Clint Malarchuk suffered one of the most horrific accidents in NHL history in 1989, when another player's skate severed his jugular vein. But decades later, undiagnosed PTSD from the incident would put his life in peril again. Warning: This story contains graphic detail of injury and a suicide attempt.

Download Clint Malarchuk suffered a horrific sporting injury. But PTSD put his life in peril again, decades later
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Removing Lac-Mégantic images from Netflix shows should be 'no-brainer,' says academic

A real-life catastrophe killed 47 people in Lac-Mégantic in 2013, but now footage from the event has found its way into a series and film on Netflix, upsetting residents of the Quebec town. We look at the ethics around using archival footage for entertainment purposes.

Download Removing Lac-Mégantic images from Netflix shows should be 'no-brainer,' says academic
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Indigenous ownership won't solve problems with Trans Mountain pipeline, says Squamish Nation councillor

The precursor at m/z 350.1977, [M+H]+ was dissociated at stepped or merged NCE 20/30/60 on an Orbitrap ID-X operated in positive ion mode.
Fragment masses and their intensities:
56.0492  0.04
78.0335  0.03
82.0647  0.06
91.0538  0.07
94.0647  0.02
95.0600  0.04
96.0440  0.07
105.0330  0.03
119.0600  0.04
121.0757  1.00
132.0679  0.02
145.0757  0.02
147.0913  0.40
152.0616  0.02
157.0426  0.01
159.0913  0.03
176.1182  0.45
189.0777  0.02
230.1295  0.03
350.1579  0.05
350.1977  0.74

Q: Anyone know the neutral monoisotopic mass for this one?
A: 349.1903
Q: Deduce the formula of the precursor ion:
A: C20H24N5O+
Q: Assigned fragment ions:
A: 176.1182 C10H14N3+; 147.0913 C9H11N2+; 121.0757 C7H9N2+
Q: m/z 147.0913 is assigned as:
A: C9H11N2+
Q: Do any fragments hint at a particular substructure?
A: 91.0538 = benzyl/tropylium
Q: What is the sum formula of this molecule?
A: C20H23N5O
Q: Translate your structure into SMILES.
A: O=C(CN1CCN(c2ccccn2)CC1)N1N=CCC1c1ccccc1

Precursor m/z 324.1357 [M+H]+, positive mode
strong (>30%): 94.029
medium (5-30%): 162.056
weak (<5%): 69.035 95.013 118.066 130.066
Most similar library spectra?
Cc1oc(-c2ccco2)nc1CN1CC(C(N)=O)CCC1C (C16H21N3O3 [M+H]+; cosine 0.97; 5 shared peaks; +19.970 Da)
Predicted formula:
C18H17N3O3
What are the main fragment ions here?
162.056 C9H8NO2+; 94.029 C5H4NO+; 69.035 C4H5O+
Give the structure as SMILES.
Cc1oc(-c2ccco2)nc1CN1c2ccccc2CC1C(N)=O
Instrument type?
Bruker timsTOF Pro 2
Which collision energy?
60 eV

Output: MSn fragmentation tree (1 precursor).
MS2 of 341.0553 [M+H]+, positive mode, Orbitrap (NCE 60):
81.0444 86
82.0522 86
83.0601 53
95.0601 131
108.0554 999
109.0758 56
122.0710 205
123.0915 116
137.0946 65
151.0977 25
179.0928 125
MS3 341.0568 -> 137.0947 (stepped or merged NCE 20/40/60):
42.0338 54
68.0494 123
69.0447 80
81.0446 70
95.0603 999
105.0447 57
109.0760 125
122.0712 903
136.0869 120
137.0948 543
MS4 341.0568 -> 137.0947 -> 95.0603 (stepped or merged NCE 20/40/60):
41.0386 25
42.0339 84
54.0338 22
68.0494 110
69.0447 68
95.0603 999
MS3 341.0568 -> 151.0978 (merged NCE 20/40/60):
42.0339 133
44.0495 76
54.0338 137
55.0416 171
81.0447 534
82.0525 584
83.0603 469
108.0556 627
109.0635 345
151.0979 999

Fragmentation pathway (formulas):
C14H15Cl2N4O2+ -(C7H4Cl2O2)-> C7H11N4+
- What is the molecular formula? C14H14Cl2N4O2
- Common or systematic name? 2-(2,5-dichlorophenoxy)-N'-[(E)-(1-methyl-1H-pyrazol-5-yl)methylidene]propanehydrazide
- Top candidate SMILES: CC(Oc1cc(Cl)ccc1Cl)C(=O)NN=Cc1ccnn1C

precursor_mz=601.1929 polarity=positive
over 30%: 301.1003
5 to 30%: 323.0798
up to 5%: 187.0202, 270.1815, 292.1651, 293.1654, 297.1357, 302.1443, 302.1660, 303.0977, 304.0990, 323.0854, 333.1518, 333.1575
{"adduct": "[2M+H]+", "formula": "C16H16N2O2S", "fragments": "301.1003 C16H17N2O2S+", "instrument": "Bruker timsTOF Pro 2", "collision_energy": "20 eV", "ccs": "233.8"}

A group of Indigenous leaders are meeting in Calgary this week with the oil industry to discuss options for purchasing the Trans Mountain pipeline. We hear from those on both sides of the debate.

Download Indigenous ownership won't solve problems with Trans Mountain pipeline, says Squamish Nation councillor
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Gun violence takes a heavy toll on families of victims, says trauma surgeon

As part of One Bullet, The Current's series on gun violence, we speak to two trauma surgeons who are faced with the reality of what bullets do to bodies.

Download Gun violence takes a heavy toll on families of victims, says trauma surgeon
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'Dark times ahead,' but Brexit will be worth it in the long term, says financier